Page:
Let us pray
Many of us remember the invitation to the prayer in Latin, when the presiding priest called upon everyone present at Mass, saying "OREMUS." Its was an invitation to make this prayer our own. The "OREMUS" can be translated to "let us ask." Let us ask together as the Body of Christ. It may be that we have become so familiar with this invitation, that we may not pause and reflect on what we are doing at this moment anymore, but it is an act of faith. An act of faith that God is listening to us. An act of faith that He is present in our midst, At this moment we express that we believe that God wants to answer our prayers. At this invitation, it would be good to reflect that God desires only good things for us.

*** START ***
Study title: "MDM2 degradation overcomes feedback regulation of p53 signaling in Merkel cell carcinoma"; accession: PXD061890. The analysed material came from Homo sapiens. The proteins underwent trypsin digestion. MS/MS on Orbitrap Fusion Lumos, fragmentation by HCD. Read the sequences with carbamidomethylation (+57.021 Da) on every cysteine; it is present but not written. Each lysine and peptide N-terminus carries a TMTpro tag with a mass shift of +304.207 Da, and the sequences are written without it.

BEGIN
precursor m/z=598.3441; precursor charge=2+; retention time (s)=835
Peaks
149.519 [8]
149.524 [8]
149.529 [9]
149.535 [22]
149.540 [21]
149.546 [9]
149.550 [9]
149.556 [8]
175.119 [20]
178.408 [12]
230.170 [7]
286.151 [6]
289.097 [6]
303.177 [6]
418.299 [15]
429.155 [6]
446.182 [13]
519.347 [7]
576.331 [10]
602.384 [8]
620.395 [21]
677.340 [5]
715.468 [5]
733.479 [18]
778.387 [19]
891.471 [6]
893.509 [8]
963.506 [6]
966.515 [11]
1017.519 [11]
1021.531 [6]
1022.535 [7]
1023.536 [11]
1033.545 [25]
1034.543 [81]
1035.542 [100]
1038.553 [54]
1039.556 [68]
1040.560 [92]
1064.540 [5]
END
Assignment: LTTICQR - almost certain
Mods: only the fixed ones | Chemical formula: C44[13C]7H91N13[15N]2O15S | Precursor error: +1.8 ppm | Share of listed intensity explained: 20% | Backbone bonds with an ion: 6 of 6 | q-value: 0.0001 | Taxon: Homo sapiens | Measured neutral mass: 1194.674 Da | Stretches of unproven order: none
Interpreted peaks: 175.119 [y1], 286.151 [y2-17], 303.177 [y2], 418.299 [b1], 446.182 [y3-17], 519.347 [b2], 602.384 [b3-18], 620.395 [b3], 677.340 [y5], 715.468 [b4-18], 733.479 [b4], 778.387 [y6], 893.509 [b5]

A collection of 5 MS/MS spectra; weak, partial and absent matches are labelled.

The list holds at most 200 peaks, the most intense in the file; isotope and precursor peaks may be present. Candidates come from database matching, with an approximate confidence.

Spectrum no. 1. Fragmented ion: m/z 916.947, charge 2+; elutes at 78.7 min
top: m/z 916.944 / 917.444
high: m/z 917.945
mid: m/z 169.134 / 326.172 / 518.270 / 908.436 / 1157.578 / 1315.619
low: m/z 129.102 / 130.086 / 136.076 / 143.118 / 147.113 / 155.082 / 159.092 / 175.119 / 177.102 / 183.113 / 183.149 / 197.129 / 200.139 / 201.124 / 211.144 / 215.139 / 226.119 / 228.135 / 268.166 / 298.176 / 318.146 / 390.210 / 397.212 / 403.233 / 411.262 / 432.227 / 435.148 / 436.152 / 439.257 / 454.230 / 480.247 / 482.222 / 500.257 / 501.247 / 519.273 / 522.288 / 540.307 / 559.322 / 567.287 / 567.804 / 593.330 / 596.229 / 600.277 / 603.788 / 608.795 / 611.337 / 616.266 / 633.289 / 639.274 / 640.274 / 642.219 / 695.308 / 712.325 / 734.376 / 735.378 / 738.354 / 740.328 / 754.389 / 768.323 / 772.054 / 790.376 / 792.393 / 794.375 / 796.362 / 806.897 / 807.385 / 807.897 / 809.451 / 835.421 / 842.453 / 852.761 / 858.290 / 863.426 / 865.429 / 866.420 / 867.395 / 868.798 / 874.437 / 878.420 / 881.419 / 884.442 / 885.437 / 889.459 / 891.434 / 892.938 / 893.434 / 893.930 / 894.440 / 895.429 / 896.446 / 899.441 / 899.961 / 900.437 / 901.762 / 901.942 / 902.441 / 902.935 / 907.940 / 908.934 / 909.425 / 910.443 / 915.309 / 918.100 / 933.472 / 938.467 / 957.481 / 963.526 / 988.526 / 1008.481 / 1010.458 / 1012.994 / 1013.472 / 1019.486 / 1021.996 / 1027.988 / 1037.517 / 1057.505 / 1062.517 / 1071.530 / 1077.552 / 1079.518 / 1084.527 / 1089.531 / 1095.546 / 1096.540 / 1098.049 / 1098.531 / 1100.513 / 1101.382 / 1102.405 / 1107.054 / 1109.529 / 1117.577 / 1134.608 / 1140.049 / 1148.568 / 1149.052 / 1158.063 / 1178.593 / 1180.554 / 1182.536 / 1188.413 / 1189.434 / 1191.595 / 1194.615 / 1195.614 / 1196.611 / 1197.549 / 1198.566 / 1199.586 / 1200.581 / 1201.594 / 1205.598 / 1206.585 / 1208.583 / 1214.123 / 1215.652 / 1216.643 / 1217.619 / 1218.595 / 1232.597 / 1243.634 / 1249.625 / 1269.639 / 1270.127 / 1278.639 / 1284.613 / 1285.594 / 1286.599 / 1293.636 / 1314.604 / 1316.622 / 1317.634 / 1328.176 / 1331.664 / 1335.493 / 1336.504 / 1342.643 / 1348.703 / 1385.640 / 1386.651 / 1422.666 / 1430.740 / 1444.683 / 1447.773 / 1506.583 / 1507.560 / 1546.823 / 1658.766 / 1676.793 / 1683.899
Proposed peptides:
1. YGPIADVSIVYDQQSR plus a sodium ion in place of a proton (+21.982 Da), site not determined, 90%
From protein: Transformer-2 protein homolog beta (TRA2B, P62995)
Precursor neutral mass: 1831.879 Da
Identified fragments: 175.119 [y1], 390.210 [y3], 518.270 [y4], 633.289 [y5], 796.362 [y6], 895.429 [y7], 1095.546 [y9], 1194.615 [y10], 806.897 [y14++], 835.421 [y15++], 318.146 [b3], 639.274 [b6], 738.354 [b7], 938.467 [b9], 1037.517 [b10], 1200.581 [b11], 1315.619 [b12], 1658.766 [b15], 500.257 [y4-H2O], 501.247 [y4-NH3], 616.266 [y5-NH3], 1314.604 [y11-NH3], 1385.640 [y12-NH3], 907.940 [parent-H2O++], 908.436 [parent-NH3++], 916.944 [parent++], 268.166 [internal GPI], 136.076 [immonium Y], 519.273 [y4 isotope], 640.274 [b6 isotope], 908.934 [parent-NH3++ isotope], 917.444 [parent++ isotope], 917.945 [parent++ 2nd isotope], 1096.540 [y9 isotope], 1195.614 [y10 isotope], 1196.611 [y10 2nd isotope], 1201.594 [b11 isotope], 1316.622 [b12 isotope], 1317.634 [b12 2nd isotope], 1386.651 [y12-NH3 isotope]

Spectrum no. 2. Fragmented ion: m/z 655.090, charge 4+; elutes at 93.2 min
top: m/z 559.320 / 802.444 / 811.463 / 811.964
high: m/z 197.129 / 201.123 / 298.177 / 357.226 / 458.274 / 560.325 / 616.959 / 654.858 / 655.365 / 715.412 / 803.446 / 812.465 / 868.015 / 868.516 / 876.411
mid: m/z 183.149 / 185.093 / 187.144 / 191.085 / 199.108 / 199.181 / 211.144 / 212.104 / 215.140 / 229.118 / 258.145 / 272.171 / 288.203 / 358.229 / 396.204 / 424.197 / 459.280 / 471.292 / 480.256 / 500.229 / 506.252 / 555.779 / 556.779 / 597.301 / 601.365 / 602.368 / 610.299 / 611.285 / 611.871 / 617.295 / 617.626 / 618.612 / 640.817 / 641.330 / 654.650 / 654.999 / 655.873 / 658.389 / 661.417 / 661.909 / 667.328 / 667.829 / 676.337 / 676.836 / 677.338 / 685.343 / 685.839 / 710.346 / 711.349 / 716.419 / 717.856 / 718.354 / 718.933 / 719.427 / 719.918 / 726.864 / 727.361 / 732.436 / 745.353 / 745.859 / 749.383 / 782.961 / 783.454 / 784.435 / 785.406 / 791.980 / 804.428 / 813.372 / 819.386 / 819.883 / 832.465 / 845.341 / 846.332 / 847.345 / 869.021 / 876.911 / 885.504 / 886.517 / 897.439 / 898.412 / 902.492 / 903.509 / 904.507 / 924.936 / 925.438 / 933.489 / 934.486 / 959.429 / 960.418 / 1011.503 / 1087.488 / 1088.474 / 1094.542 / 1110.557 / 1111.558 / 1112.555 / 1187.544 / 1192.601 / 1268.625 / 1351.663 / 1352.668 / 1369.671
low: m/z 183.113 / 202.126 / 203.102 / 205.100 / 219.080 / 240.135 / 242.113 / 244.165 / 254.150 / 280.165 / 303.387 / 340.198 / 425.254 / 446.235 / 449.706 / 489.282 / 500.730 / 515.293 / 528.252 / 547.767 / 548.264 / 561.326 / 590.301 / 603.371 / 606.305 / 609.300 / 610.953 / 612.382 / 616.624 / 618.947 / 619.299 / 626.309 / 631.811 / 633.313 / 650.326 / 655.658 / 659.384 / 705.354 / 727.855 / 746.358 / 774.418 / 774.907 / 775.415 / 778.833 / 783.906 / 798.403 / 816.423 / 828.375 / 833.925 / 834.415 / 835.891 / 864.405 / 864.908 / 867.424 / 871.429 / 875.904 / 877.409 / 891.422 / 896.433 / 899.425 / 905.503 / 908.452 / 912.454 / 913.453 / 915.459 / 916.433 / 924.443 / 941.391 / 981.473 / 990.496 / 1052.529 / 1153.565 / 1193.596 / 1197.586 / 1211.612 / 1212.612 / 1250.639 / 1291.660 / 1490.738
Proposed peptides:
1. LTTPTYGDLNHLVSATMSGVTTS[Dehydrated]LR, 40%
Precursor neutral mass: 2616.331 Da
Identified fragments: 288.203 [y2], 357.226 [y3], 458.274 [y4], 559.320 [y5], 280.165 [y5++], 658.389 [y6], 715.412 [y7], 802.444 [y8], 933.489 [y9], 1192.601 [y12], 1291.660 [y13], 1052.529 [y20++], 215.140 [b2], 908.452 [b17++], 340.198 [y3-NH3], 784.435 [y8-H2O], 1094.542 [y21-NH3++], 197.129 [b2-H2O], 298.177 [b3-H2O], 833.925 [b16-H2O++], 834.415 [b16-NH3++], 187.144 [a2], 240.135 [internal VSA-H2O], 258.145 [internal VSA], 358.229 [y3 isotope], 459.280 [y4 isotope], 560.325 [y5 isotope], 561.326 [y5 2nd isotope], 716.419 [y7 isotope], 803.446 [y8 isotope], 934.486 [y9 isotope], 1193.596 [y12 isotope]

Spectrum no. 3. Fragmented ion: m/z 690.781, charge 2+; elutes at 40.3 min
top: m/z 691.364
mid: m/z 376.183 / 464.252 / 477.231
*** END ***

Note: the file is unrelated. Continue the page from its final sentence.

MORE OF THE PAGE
It is also a time when we turn the heaven with all our needs, presenting them before God the Father. We approach God as sinners in great need. We may notice that there are four parts to this prayer: calling upon God, recalling of some deeds that God has done, a request, and the prayer that is made through the mediation of the Son. And, as we close the prayer, the congregation responds with "Amen." It is our response that we give throughout the Liturgy and it is an important part of our participation in the Mass. We could say that it is the "seal of approval" or our "signature" under the request being made to God. It is, in a way, saying that we agree with the request made by the presiding priest, and it is our prayer too. When we say "AMEN" at the end of the opening prayer, do we really mean it?